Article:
"Slovo" House: film screening and talk with Uilleam Blacker. 1 March 2018, 7pm.
Taras Tomenko’s gripping 2017 documentary ‘Slovo’ House was released in Ukraine to acclaim and now it’s sending shock waves abroad: already it’s been selected for viewing at the Warsaw International Film Festival.
The film shows the heyday of Ukrainian art revival of 1920s passing vividly before your eyes: soon this period of Ukrainian literature would be remembered as the “Executed Renaissance.” With Slovo House writers arrested and shot, the once vibrant and creative community and the dwelling turns into a wasteland.
Ukrainian Institute is delighted to organise this exclusive screening in London, preceeded by a talk with Dr Uilleam Blacker, lecturer in Comparative Russian and East European Culture at the School of Slavonic and East European Studies, University College London.
DATE: 1 March 2018
VENUE: Concert Hall of the Ukrainian Catholic Cathedral of the Holy Family in Exile, 21 Binney St, Mayfair, London W1K 5BQ
Admission: The event is free but registration is required. Please register here.
Language: In Ukrainian with English subtitles.
Length 81 min.
The film trailer could be viewed here
In Ukrainian ‘slovo’ means ‘word,’ and this documentary tries to come to grips with the harrowing fate of Ukrainian writers who perished in 1930s. Having first been feted at the very top of Soviet power, the writers are given this communist ‘paradise’ of their own – a building constructed especially for them. The documentary tells the story of the building and its former residents, bringing to life how this supposed communist paradise turns into a living hell.
Designed in the late 1920s in Ukraine’s then-capital city of Kharkiv, Slovo House was built with the personal approval of Stalin. There Ukrainian writers were meant to enjoy lodgings that included 64 comfortable apartments, two solariums, laundry facilities, dining room, service staff and even bomb shelters in case of emergency. But it was also fitted with a special surveillance system, and the network of agents spying on the writers also included their wives. Even famous visitors such as Bertolt Brecht and Theodore Dreiser were kept under control, subject to the vigilant eye of the totalitarian state.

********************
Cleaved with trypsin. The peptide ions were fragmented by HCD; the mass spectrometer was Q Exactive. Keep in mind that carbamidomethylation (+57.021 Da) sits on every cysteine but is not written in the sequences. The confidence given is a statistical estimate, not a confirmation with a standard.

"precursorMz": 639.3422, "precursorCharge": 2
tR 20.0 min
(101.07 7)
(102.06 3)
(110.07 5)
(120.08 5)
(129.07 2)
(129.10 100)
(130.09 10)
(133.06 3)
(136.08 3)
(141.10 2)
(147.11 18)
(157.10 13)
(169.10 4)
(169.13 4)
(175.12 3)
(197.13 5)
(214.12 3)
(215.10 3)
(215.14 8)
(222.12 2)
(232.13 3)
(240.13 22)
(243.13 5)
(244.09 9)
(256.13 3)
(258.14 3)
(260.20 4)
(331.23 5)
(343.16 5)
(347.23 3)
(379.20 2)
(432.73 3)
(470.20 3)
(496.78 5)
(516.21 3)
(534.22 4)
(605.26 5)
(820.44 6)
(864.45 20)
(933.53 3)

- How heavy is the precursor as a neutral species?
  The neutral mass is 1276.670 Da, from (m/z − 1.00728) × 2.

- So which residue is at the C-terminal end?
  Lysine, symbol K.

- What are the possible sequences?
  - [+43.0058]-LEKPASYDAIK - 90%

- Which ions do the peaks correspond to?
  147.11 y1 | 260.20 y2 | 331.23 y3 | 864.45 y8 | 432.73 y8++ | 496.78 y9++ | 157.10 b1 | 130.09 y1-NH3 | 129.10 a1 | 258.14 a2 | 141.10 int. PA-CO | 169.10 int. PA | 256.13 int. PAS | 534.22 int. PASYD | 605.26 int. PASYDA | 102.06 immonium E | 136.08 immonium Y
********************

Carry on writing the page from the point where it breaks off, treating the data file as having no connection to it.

Meanwhile, out in the Ukrainian countryside, forced collectivisation and a man-made famine – now famous as Holodomor – brought peasants streaming into the city, where they lie dying from starvation on Kharkiv’s streets.
The film shows the internal drama of the writers, their loves, denunciations and suicides, as well as their executions and exile to asylums – all with the backdrop of the Holodomor, which also became a reality for the inhabitants of Slovo House. In the end, more than 70 writers from 60 apartments were persecuted and killed by the Soviet authorities.
The film shows the heyday of Ukrainian art revival passing vividly before your eyes: soon this period of Ukrainian literature would be remembered as the “Executed Renaissance.” With Slovo House writers arrested and shot, the once vibrant and creative community and the dwelling turns into a wasteland.
Dr Uilleam Blacker
Uilleam Blacker is Lecturer in Comparative East European Culture at the School of Slavonic and East European Studies, University College London. His research focuses on Ukrainian, Polish and Russian culture and cultural memory. He is co-author of Remembering Katyn (2012) and co-editor of Memory and Theory in Eastern Europe (2013). His translations of contemporary Ukrainian authors have appeared in Modern Poetry in Translation, Words Without Borders and Dalkey Archive's Best European Fiction series.
Special thanks to the Ukrainian Catholic Cathedral of the Holy Family in Exile for providing their venue for this event.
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